Enormous volumes of stored data are of use only if information can be retrieved quickly in an understandable form. Software for the purpose must reflect the structure of the data base and of the storage medium
SHORTEST ROUTES TO THE PLAZA HOTEL from Wall Street were calculated by a computer program, which thereupon drew the map of the southern part of Manhattan Island shown on the opposite page. One route, shown in white, minimizes travel time and the other, shown in orange, minimizes distance. Because of the pattern of one-way streets in lower Manhattan, each route begins with a change of direction. The route that minimizes time passes along West Street to Tenth Avenue, which is followed uptown. Stored information about the average travel time on each street enables the program to specify the route that takes the minimum time. The route that minimizes distance begins on West Street, then passes uptown along Sixth Avenue. Software for storing and processing the information in the map was formulated by the author and his co-workers. The program for identifying the routes that minimize time and distance was written by one of those co-workers, Jane Elliott of AT&T Bell Laboratories.
As anyone with a cluttered office knows, having a large quantity of information on hand does not guarantee ready access to any particular piece of information. In the past two decades there has been a rapid increase in the capacity of electronic machines to store information and an equally rapid decrease in the cost of storage. In general the development of software for organizing and retrieving the electronically stored data has not kept pace. Those who are writing programs for information management are in the position of having to catch up with the capacities of the computing machinery.
What principles are guiding the effort? One principle is that the best form of organization depends on the content of the information and on how the information is to be used. For example, programs that maintain a list of names have been written for many purposes; they vary considerably according to what information is associated with each name and how the names are retrieved. A commercial system called Soundex is employed to identify airline passengers with reservations for a particular flight. Soundex stores the names phonetically, which reduces the number of transcription errors and allows a name to be found even if the exact spelling is not known. The Chemical Abstracts Service maintains programs for determining whether a particular substance has already been identified, a task that in a formal sense is similar to the one done by Soundex. The systems are not phonetic; furthermore, they record considerable information about chemical structure and nomenclature. Information specific to one domain of knowledge can improve the efficiency of a program in accomplishing one job, but the program then becomes less suitable for other purposes. Programs designed for a chemicals data base would be a poor choice for listing airline passengers.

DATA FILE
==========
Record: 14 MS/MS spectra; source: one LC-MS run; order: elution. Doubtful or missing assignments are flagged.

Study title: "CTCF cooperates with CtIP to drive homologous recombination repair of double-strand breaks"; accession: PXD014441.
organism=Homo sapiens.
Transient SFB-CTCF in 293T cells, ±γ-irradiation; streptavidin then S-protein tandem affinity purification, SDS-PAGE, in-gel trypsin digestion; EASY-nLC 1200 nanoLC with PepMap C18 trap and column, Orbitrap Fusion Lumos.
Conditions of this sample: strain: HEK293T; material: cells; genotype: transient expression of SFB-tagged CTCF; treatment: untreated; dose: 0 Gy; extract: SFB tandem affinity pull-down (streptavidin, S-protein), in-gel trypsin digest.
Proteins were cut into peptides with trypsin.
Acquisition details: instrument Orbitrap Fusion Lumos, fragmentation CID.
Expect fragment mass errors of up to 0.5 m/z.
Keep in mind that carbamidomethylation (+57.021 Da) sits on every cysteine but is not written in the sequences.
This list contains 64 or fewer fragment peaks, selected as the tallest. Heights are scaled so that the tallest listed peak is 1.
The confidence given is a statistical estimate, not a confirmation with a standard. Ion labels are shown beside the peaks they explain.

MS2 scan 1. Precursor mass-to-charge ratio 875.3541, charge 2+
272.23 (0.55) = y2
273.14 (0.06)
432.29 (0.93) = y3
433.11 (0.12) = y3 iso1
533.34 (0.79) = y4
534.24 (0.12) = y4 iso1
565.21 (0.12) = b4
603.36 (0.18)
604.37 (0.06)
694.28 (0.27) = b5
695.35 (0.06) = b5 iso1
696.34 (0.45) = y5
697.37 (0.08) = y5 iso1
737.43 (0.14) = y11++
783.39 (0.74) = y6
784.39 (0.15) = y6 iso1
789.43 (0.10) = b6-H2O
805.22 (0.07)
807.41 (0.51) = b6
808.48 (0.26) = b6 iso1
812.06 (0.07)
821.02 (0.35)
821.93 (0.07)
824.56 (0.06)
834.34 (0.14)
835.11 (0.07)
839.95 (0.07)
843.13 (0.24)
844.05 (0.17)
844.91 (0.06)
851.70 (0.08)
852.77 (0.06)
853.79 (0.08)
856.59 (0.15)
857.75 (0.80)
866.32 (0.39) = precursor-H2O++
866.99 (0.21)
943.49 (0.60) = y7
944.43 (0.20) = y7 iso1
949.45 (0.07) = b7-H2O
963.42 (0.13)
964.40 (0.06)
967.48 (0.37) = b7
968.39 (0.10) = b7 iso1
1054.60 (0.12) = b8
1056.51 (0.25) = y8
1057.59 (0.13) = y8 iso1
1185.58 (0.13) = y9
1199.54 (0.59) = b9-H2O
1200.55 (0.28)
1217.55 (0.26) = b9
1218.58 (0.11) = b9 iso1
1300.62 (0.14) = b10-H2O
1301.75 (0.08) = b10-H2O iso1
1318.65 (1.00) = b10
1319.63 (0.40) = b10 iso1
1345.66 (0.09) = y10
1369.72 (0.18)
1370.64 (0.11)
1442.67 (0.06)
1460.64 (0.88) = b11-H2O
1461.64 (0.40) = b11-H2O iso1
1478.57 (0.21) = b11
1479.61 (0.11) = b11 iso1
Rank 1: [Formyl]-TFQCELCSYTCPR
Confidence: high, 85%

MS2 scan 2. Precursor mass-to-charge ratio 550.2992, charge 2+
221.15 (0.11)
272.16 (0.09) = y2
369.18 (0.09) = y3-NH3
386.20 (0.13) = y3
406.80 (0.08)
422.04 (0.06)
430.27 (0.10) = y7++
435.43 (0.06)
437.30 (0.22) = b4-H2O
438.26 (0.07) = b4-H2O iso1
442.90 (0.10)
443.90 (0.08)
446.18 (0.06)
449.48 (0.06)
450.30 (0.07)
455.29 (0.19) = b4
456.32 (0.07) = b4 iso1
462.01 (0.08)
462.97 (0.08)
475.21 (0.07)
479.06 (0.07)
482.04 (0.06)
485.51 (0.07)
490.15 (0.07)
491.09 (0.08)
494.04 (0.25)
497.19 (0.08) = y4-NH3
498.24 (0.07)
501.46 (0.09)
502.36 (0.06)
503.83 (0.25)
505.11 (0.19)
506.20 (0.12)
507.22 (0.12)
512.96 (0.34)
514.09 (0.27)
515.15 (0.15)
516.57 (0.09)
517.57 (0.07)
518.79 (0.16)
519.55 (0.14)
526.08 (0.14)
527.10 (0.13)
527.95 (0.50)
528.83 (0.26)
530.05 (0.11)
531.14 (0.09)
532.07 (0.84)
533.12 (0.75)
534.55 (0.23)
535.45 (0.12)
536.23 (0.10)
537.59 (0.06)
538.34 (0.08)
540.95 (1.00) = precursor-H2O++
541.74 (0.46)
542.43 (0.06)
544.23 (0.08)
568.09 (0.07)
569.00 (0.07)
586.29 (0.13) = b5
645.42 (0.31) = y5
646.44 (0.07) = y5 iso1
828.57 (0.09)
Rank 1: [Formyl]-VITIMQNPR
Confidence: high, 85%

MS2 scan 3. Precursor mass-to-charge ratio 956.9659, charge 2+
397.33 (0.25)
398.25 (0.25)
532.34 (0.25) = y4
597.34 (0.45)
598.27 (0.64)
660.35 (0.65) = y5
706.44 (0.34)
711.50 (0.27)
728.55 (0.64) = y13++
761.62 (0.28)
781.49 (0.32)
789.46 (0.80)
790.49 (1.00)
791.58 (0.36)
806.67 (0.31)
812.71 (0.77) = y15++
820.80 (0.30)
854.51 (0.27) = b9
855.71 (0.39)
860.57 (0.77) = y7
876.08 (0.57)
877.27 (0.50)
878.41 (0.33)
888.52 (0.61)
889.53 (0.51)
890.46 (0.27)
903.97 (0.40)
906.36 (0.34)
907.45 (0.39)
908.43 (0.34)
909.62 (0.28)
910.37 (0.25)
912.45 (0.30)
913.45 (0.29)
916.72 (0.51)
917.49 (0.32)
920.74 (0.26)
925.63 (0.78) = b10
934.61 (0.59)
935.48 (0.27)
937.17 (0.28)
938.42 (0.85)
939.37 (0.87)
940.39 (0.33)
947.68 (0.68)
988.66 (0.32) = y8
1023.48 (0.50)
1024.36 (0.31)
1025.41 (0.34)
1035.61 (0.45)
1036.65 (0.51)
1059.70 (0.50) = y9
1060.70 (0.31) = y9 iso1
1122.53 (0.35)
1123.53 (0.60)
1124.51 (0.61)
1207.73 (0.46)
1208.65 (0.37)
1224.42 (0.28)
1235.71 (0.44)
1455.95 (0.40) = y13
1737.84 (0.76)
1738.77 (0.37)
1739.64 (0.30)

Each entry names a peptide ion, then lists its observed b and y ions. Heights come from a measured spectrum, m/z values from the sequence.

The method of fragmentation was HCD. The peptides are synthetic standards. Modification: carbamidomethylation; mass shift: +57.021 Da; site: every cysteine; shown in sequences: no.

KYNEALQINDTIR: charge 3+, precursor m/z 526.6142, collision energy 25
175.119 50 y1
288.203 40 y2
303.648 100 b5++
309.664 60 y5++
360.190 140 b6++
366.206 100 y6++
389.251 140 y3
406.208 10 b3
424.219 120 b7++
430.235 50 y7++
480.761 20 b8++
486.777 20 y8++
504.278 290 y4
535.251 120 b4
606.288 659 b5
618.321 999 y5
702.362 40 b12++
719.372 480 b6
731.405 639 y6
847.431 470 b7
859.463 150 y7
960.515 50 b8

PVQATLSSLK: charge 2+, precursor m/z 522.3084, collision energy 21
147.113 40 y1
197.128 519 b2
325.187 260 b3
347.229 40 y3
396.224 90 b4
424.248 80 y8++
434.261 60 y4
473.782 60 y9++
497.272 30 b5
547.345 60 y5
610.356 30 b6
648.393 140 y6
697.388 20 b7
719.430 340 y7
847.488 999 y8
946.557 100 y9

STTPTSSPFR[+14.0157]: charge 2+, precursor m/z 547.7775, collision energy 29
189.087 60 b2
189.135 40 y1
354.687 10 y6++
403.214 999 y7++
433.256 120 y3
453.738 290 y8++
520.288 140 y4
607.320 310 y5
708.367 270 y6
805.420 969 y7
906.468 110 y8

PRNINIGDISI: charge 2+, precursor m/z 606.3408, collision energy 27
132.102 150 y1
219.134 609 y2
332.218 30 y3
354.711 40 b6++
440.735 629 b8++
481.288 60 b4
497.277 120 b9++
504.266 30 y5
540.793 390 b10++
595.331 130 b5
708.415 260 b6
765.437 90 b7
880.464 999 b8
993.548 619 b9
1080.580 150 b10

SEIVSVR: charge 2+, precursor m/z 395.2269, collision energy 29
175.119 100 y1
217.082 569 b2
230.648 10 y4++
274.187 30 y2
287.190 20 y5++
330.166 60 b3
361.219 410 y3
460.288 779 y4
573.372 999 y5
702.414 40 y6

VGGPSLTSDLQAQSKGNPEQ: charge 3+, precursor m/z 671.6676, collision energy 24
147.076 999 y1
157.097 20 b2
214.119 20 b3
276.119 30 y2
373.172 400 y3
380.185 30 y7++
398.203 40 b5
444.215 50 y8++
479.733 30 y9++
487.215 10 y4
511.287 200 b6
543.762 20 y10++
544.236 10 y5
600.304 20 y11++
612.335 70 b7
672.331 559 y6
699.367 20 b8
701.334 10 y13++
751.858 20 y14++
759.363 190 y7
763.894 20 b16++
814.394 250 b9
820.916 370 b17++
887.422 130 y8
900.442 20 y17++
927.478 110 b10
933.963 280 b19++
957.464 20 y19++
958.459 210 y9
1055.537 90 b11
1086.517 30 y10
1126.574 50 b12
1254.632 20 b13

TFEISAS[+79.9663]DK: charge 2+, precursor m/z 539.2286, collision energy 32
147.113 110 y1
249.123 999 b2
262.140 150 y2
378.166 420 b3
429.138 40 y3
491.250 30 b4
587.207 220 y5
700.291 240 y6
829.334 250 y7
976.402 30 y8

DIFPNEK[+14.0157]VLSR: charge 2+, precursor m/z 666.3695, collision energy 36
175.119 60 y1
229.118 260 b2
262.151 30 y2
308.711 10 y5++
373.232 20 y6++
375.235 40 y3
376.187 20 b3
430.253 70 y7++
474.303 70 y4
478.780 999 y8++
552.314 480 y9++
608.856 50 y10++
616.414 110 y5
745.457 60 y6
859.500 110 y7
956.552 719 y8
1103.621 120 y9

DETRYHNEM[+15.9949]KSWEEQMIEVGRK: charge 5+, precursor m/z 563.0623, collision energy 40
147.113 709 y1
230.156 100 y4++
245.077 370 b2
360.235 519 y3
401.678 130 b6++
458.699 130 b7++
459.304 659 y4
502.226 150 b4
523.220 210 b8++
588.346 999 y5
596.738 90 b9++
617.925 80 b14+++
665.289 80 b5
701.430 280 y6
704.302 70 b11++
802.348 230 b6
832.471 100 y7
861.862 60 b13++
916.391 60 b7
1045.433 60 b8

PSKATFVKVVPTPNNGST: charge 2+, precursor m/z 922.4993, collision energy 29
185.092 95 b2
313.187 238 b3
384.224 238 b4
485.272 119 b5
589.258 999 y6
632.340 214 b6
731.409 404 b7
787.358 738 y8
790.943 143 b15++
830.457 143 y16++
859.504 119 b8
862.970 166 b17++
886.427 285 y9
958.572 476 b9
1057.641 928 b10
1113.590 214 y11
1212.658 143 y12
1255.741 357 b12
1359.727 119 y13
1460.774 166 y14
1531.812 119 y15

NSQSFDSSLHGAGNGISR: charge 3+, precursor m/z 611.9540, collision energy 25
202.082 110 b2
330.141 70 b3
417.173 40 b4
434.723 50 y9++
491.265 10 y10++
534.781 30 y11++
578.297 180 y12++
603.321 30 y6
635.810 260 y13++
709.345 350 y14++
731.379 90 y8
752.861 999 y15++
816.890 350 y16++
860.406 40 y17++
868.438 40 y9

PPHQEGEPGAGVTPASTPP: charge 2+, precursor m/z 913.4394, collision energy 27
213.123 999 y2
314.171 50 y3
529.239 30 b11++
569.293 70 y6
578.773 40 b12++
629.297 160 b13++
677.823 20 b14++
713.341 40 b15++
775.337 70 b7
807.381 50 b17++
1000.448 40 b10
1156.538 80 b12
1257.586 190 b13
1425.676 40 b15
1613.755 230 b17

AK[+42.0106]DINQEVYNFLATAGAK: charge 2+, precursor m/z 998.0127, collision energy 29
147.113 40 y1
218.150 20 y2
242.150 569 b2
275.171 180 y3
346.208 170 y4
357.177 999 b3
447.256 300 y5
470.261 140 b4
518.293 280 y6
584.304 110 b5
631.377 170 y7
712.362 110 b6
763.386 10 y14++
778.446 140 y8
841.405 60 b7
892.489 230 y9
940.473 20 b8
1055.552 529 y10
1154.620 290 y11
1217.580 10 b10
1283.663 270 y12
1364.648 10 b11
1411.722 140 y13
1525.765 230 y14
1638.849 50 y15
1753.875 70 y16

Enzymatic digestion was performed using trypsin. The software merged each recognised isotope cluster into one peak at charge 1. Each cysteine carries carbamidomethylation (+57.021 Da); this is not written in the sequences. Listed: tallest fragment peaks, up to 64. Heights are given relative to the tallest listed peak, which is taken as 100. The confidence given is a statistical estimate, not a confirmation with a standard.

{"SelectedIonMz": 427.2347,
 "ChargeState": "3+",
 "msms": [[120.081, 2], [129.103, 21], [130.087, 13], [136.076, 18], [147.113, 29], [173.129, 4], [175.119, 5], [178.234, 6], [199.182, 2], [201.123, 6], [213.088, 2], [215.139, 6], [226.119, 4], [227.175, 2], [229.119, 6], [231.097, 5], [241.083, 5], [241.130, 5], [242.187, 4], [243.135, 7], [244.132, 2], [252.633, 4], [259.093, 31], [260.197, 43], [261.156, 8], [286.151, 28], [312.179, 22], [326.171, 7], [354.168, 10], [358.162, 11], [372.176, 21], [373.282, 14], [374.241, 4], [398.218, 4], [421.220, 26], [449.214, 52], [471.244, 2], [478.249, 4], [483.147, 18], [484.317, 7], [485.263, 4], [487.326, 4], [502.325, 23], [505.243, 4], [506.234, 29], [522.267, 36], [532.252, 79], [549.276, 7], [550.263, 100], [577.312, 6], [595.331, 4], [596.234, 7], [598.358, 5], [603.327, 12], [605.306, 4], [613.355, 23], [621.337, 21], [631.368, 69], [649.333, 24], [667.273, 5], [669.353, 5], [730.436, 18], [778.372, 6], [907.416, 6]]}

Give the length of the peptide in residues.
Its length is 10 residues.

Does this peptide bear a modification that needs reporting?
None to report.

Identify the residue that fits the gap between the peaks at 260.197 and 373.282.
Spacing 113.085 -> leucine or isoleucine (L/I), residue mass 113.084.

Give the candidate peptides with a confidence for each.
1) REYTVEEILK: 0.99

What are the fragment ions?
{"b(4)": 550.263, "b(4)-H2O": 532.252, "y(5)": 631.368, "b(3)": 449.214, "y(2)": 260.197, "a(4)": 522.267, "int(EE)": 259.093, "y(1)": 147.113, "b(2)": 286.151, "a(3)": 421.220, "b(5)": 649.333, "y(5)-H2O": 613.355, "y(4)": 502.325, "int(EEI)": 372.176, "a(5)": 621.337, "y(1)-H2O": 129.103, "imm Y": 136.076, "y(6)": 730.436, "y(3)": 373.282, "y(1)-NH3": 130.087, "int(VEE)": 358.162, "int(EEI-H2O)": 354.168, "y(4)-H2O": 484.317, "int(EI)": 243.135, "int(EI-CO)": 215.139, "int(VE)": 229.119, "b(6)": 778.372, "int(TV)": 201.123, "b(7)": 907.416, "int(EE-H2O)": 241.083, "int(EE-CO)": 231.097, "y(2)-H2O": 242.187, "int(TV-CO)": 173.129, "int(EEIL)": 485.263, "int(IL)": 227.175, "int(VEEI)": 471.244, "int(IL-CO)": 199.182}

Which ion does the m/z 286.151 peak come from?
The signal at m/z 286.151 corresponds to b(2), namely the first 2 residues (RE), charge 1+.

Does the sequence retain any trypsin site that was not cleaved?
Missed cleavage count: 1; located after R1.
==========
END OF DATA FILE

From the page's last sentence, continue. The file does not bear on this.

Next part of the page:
Another consideration is the physical structure of the storage medium. Magnetic disks for storing data became common in the late 1970's. On a disk data are recorded in subunits called blocks, and access is most efficient if the logical divisions of the data approximate the boundaries of the blocks. Thus software aimed at managing large quantities of information is constrained on the one hand by the structure of the machinery and on the other hand by the content of the information. The effort to design software that more fully exploits the capacities of current machines is largely defined by the need to accommodate these two fundamental constraints.
A small group of related items in an electronic data storage system is generally referred to as a record. For example, in a file describing the stock on hand in a supermarket each record might include the type of product, the general category of goods of which it is a part, the number of the aisle where the product is to be found and the price. Each item in the record, such as the type of product, is referred to as a field. The record is retrieved from the electronic file by means of a key: a label that can consist of a field, a part of a field or a combination of several fields.
Some types of fields are employed as keys more frequently than others. It is probable that in the supermarket data base the aisle number would serve as a key but the price would not; hence the user could easily find all the products that are for sale in aisle 3 but could not easily find all the products that cost 49 cents. Other information, such as the name of the wholesaler that supplied the product, the shelf life of the product and the quantity of stock on hand might or might not be keyed. The software employed to manage the information should make it easy to search for the record that includes a particular value of the key.
It should be noted that the key need not be taken directly from the record. In formulating a directory-assistance system for AT&T Bell Laboratories I transformed nicknames in the storage record into their formal equivalents in the key. Thus "Chuck" in the record became "Charles" in the key. The transformation, however, was specific to the domain of telephone listings: in a geographic data base Billings, Mont., clearly would not be transformed into Williamings.
The varying relations among records, fields and keys serve to define the three main ways of organizing electronic records: the hierarchical, the network and the relational. The hierarchical system is so named because of the ordering of the fields in the record. In each group of records one field is designated the master field and the other fields are subordinate to it. Groups of records are arranged in a serial order resembling the rungs of a ladder and data can be retrieved only by traversing the levels according to a path defined by the succession of master fields.